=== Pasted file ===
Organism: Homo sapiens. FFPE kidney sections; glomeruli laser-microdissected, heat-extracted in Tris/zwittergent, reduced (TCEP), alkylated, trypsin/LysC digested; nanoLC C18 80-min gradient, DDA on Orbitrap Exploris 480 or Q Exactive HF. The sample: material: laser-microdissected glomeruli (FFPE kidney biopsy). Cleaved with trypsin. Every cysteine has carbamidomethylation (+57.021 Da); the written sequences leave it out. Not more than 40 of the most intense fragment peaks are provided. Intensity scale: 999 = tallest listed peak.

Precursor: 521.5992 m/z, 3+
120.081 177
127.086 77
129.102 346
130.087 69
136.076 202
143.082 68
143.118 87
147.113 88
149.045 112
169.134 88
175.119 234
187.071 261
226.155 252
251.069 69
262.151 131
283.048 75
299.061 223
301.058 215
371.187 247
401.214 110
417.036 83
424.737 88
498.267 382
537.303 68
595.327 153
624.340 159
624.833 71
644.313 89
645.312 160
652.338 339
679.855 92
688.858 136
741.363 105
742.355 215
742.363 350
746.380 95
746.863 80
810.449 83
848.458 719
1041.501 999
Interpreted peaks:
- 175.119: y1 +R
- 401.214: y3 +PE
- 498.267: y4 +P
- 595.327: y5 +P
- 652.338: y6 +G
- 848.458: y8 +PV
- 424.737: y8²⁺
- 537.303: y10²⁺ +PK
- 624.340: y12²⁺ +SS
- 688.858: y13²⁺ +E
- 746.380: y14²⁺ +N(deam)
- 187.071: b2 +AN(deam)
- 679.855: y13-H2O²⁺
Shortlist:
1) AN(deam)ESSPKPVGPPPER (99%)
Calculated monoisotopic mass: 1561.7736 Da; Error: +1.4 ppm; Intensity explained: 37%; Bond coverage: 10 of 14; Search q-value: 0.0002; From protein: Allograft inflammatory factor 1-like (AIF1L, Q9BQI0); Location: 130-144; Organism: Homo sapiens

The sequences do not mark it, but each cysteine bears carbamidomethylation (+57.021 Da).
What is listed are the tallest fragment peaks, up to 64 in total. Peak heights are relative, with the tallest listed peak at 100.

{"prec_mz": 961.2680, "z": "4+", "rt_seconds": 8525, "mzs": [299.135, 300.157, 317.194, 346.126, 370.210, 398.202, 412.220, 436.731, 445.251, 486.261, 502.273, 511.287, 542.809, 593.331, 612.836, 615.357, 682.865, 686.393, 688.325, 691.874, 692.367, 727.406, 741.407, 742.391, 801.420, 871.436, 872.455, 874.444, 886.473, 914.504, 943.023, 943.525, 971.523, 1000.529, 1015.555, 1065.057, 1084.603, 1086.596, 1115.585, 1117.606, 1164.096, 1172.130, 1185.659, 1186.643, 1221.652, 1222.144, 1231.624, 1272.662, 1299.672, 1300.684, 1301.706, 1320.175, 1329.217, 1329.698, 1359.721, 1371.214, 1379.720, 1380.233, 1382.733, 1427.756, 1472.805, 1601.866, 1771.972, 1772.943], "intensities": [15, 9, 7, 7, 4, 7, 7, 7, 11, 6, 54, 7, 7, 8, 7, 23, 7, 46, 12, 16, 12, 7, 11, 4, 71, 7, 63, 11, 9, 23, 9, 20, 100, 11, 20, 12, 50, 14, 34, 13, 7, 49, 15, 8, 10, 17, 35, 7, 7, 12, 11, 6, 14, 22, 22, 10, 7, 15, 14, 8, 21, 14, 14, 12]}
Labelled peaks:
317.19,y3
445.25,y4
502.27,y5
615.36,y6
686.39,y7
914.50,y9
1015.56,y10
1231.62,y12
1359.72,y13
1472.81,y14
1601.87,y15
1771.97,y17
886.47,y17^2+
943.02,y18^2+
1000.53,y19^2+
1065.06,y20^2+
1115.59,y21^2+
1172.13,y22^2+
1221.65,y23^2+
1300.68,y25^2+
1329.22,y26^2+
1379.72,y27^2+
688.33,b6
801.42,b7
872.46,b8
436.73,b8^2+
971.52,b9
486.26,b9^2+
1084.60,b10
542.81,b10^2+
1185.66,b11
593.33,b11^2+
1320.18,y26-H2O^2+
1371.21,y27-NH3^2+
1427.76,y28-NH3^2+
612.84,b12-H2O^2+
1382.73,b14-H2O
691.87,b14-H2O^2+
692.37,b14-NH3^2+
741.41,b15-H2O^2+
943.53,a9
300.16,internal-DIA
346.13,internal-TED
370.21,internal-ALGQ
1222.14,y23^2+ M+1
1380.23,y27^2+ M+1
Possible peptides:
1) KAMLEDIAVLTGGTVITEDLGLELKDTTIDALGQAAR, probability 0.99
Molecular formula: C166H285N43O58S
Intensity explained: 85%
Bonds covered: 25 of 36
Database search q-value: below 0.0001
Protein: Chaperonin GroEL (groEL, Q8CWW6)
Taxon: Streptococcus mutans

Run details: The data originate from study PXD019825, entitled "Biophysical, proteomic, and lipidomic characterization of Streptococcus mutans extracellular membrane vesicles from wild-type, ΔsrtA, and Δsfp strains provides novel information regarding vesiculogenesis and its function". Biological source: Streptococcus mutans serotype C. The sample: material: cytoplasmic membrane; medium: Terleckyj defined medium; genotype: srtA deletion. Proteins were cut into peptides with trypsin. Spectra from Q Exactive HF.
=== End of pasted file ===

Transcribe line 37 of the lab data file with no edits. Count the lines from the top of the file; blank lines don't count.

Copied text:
742.363 350